On Tuesday, the Obama administration dropped what amounts to a major bombshell when it announced that the FBI had successfully disrupted a plot to kill the Saudi Ambassador to the United States being planned by the Qods Force, the paramilitary arm of Iran's clerical army, the Iranian Revolutionary Guard Corps.
On one level, the news isn't surprising at all. According to the State Department, Iran is the world's "most active state sponsor of terrorism," and in that capacity sponsors a broad range of terrorist groups throughout the greater Middle East. Over the past decade, it also has emerged as a major source of instability in both Iraq and Afghanistan, bankrolling radical Shi'ite militias in their fight against the Coalition in the former, and supplying weapons and training to Taliban irregulars in the latter.
On another, however, the plot is deeply significant, insofar as it represents a sea-change in Iran's strategic posture. In the heady decade that followed the 1979 Islamic Revolution, the Iranian regime gained worldwide notoriety for its support of global terror. During that period, it established the terrorist powerhouse Hezbollah in Lebanon, carried out repeated acts of subversion in the Persian Gulf, and was even implicated in waves of bombings in Western Europe. However, in the aftermath of the Iran-Iraq War (1980-1988) and the death of the Ayatollah Ruhollah Khomeini in 1989, Iranian strategy underwent a major metamorphosis. The Iranian regime became more circumspect in its approach, preferring to operate via proxies and asymmetric warfare. Now, Tehran seems again to be embracing a more aggressive foreign policy line, one which directly employs terrorism in and against the West.
The plot also marks a major escalation in the "cold war" taking place between Iran and Saudi Arabia. In recent years, and particularly since the fall of Saddam Hussein's regime in Iraq, the strategic rivalry between Sunni Saudi Arabia and Shi'ite Iran has become a defining feature of Middle Eastern politics. The stakes in this struggle are enormous; they extend far beyond the future of Iraq, to the direction of the broader "Arab Spring" and the "hearts and minds" of hundreds of millions of Muslims. That Iran was willing to target a sitting Saudi official in a Western capital speaks volumes about just how seriously Tehran is taking this ideological and geopolitical contest – and how far it is willing to go in order to win it.
Finally, and most significantly, the foiled plot exposes a critical deficiency in current U.S. homeland security and counterterrorism policy. Over the past two decades, Iran has managed to establish a major beachhead in Latin America, aided by the region's large ungoverned spaces and widespread anti-Americanism. (The extensive strategic partnership between Iran and Venezuela is just the most visible fruit of that effort.) It has also helped Hezbollah, its principal terrorist proxy, set up shop south of the American border, with significant results. The Lebanese militia now boasts an extensive web of activity in our Hemisphere, stretching from Mexico to Argentina and encompassing everything from drug trafficking to recruitment to fundraising and training. And while the U.S. government may understand that these activities are both extensive and potentially threatening, policymakers in Washington so far have failed to focus on them in a serious or sustained way. That the Iranian plotters opted to use Mexico as a key hub for their activities, however, suggests that our government needs to do so without delay.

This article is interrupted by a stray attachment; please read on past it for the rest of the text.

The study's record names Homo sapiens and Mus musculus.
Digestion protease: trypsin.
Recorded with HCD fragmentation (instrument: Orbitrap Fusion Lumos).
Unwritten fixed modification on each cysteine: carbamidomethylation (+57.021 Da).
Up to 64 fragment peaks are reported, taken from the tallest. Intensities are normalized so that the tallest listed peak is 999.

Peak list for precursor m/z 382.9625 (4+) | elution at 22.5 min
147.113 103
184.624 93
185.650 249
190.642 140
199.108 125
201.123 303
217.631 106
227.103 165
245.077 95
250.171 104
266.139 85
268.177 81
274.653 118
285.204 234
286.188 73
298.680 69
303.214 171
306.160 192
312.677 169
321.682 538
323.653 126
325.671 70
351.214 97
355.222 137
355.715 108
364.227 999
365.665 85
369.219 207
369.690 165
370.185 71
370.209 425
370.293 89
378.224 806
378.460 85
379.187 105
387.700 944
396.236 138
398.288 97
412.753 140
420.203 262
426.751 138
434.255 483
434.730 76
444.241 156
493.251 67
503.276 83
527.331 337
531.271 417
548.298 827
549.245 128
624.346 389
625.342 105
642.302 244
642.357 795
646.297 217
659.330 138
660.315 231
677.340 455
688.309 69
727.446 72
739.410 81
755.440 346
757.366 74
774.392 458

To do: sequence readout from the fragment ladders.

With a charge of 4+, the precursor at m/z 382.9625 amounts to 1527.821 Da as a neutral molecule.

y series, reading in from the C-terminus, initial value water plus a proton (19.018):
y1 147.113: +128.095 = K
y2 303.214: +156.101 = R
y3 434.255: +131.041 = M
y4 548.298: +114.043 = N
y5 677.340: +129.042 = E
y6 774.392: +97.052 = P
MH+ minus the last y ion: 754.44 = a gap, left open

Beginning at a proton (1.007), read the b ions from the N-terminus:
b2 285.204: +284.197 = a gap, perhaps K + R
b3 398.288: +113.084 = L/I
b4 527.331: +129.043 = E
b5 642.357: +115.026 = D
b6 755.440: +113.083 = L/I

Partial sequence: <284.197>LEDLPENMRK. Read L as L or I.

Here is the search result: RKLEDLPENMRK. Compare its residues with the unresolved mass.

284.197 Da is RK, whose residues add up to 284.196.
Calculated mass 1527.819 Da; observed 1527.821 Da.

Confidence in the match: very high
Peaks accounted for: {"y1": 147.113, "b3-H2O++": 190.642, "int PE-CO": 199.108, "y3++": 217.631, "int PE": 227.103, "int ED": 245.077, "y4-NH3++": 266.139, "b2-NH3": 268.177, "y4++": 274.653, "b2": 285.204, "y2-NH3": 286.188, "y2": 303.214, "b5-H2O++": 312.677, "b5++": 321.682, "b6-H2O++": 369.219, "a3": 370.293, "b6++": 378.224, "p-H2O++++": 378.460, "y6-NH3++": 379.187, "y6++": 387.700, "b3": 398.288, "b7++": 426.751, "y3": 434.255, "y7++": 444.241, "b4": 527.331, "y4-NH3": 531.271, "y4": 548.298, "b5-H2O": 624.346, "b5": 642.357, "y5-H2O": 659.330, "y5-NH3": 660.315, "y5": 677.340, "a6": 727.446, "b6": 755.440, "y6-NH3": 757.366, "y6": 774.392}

Nearly a decade after 9/11, reasonable minds can disagree about how long the United States still needs to stay in Afghanistan, and how extensive our commitment there should be. What is clear, however, is that America's leverage over Afghan politics and security begins to shrink dramatically once we do begin to withdraw.
That's what makes the Obama administration's anticipated announcement of plans to start scaling down forces there so potentially self-defeating. The White House has flirted at length with the idea of engaging the Taliban, and informal talks now finally seem to be getting underway. Such a strategy might make sense if the Taliban were on the ropes, without any hope of besting the U.S. and its Coalition allies.
But with withdrawal now a reality, the Taliban can envision the day when the U.S. and its allies are no longer invested in Afghanistan in a real, tangible sense. And because they can, there's little incentive for them to make any serious compromises over their vision for the country – or, if they do, to honor those commitments once the Coalition departs.
Simply put, our credibility with allies and adversaries alike depends in large part on our staying power – and on our outlining a long-term strategy in the struggle against militant Islam. An America that's eyeing the exits in the War on Terror's first front simply can't do that.
The near-disaster that took place in the skies over Detroit on Christmas Day has refocused domestic attention on an issue that has dominated headlines for much of the past year. That issue is the state of U.S. counterterrorism strategy, and the picture isn't pretty.
Since taking office last January, Team Obama has focused extensively on the most obvious battlefields in what was once known as the "War on Terror." It has moved ahead with its pledge to draw down troops in Iraq, where stability is slowly but surely returning. And it has bolstered its commitment to Afghanistan through a significant troop surge and a new policy approach that takes a more holistic view of the causes and consequences of conflict there.
You might have missed it, but the past month has opened a new page in Iran's confrontation with the West.
On November 28th, the Iranian government dramatically upped the stakes in the international standoff over its nuclear program when it approved a plan to build ten new uranium enrichment facilities in the near future. Never mind that the plan is much more rhetoric than reality. (In the six-and-a-half years since Iran's nuclear program became public, the country has managed to amass less than 10,000 centrifuges. At this rate, gathering the 500,000 units that Iranian officials desire could literally take hundreds of years.) What is important is that Iran has directly repudiated the IAEA's call, issued two days earlier, for it to cease enrichment work and close its newly-disclosed Qom site. The message could not be any clearer: Iran is not willing to alter its nuclear plans in any substantial way, despite the best diplomatic efforts of the Obama administration or anyone else.